Swarms of advanced unmanned aircraft are set to carry out aerial surveys of Antarctica—gathering crucial data on changes to the region’s environment and wildlife—as part of new research with engineers from the University of Sheffield.
The exciting new project, involving researchers from the University’s Department of Automatic Control and Systems Engineering, will advance swarm aircraft technology to conduct survey missions and mapping of large areas in Antarctica, quickly and with less human resources.
The British Antarctic Survey will test the new technology, using the unmanned aircraft to gather environmental data, such as monitoring wildlife, ice accumulation and weather conditions.
Aside from Antarctica, the aircraft will also be tested in the U.K. to help detect wildfires. This will build on previous research with the Lancashire Fire & Rescue Service that used unmanned aircraft to detect wildfires as early as possible to limit their devastating impact.
The swarm will be made up of ULTRA UAVs—the largest commercial UAVs (unmanned aerial vehicles) in the U.K.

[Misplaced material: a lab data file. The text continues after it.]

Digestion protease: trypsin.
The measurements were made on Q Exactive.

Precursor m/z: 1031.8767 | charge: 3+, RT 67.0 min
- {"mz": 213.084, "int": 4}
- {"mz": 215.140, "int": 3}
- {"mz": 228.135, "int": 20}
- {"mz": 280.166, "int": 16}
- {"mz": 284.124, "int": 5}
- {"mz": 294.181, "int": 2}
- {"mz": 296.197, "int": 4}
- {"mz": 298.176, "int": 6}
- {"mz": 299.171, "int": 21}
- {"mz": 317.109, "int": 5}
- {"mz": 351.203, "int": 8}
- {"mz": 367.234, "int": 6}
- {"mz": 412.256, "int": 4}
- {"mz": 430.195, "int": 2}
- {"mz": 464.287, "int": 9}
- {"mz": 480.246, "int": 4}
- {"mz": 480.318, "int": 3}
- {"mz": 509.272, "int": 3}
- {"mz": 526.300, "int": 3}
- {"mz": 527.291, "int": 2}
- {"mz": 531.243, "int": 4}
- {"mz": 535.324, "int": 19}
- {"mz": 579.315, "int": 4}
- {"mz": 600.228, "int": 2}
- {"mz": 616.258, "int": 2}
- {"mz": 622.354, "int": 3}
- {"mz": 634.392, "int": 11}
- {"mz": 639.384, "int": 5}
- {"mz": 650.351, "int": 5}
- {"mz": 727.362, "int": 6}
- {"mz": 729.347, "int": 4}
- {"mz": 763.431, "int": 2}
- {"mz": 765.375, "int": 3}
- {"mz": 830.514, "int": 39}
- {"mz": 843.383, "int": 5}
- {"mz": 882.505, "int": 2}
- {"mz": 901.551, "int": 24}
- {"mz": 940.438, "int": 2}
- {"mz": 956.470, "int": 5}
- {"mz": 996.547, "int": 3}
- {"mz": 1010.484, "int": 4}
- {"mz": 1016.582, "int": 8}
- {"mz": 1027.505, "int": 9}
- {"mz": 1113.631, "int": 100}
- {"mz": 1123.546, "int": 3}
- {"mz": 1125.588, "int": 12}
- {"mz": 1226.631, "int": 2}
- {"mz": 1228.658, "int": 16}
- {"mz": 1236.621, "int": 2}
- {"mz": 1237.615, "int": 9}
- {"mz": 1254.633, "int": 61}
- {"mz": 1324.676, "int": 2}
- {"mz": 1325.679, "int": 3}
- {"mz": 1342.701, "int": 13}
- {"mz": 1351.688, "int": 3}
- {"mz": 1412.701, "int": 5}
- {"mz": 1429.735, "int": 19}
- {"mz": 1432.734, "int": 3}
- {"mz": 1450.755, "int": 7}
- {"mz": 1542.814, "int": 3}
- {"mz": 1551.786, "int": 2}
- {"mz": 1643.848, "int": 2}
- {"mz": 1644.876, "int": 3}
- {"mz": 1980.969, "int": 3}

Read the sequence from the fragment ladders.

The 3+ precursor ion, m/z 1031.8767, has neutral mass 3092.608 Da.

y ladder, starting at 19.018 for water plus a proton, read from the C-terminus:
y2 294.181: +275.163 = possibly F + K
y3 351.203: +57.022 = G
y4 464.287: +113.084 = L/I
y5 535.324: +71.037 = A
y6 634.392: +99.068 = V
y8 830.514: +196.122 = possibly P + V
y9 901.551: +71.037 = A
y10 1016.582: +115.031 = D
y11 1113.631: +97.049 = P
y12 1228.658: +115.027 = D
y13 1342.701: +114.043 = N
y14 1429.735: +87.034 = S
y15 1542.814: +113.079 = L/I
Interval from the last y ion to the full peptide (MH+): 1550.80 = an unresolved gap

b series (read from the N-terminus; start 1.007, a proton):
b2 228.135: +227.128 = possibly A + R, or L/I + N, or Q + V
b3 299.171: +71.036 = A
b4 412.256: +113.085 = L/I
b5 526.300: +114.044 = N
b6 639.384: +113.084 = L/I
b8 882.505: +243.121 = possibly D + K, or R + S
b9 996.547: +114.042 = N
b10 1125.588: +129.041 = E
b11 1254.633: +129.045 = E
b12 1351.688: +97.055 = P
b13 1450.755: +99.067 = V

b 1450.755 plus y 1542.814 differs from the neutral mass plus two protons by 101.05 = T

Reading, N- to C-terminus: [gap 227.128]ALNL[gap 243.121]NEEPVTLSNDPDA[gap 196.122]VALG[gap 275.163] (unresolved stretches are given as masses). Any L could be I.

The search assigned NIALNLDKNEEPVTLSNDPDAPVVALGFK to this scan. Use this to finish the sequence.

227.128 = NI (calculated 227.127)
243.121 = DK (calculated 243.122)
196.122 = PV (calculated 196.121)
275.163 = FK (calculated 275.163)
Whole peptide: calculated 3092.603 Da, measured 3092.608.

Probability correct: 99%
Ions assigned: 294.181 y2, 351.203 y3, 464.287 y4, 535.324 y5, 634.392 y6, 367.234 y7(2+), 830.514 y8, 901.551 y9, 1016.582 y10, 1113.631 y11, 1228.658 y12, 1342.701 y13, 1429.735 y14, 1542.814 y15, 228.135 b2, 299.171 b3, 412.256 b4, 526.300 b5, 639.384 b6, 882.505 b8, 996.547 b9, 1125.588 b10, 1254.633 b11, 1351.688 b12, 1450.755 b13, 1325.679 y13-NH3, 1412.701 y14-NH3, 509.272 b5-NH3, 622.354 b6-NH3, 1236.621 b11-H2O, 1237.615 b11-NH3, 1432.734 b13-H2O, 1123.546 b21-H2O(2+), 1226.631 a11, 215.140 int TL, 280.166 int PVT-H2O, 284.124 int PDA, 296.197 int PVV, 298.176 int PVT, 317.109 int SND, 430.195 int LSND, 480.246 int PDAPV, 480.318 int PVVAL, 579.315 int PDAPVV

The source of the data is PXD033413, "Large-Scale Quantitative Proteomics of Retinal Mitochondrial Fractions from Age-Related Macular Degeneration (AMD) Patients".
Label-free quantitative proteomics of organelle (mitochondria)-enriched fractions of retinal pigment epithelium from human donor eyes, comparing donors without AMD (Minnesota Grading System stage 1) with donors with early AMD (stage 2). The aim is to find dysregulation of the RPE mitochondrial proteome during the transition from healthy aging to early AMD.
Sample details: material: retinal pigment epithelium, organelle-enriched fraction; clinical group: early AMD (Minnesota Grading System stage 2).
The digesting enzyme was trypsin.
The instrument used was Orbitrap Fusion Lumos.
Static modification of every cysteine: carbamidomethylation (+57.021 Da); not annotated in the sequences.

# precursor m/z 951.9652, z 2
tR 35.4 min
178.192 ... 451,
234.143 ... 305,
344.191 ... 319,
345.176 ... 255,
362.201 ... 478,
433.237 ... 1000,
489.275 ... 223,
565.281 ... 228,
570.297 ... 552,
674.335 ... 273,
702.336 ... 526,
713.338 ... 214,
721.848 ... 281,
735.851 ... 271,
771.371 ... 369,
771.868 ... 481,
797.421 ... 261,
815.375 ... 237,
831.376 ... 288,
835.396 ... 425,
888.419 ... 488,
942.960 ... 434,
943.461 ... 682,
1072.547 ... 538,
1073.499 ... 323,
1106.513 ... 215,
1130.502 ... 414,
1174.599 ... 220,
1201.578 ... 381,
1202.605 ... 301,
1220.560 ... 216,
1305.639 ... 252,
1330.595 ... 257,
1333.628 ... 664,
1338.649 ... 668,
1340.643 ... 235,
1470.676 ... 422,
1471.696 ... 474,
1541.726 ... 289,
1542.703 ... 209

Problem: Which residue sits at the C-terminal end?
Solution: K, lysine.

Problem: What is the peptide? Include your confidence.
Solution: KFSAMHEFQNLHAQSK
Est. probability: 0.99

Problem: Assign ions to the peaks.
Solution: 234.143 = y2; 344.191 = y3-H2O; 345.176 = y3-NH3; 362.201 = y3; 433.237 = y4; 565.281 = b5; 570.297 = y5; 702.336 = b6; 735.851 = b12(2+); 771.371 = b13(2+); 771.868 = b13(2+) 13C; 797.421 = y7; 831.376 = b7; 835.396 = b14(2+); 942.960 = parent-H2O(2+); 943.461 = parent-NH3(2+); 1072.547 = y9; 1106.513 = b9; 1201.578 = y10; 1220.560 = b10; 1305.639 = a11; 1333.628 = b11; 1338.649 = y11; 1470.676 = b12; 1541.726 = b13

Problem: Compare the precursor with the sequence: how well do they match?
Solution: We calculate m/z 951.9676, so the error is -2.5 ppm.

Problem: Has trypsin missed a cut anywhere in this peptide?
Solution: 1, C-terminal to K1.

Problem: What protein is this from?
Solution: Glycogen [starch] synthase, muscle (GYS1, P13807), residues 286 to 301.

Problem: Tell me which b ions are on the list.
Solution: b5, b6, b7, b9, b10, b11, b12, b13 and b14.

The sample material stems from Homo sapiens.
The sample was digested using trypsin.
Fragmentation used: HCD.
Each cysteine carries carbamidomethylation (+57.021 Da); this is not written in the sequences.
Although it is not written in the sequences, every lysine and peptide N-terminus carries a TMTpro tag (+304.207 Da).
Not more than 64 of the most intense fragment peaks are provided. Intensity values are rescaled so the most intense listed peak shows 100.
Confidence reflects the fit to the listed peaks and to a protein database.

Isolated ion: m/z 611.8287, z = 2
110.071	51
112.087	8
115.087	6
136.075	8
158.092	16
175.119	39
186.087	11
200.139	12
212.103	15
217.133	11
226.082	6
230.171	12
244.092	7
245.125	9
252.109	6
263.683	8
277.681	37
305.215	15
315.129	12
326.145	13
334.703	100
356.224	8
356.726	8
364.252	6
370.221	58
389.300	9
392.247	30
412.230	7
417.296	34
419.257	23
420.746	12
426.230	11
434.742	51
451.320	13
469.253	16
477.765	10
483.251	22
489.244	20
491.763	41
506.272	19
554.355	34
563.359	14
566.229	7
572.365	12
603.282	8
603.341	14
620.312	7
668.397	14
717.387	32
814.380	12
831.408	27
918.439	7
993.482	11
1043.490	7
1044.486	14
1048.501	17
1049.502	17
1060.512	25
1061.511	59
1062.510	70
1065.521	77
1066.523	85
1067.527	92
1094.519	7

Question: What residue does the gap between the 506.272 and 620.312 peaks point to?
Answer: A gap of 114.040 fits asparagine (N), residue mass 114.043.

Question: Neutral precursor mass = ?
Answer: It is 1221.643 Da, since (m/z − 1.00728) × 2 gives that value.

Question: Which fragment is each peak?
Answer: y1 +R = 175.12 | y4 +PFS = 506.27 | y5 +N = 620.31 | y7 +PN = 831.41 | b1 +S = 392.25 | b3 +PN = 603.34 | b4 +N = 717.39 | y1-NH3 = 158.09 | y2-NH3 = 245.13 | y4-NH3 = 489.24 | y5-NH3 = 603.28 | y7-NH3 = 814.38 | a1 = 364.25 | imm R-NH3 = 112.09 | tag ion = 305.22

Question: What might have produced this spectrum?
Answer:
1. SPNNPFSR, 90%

The new research will advance the technology onboard the aircraft, to control their sequencing during the flights and to develop the unmanned aircraft’s ability to detect and navigate around obstacles and to dynamically change their flight path.
Lyudmila Mihaylova, Professor of Signal Processing and Control at the University of Sheffield, said about the project: “This is very exciting research that will develop the use of unmanned aircraft vehicles in swarms and to be used in innovative ways to protect our environment.
“In this project, the consortium partners aim to perform several live demonstrations of swarming unmanned aerial vehicles for survey missions in Antarctica and fire detection in the U.K.
“Our expertise at the University of Sheffield will be to develop the algorithms to program the aircraft to move together and to follow the planned flight path to complete the surveys. We will develop computer vision algorithms that will enhance the vehicles’ autonomy, especially during landing, and automatic recognition software for use in unmanned aerial vehicles.
“We have some of the world’s leading experts in control and systems engineering at the University of Sheffield, so this is a great opportunity to work with innovating companies as well as organizations that protect our precious environment.”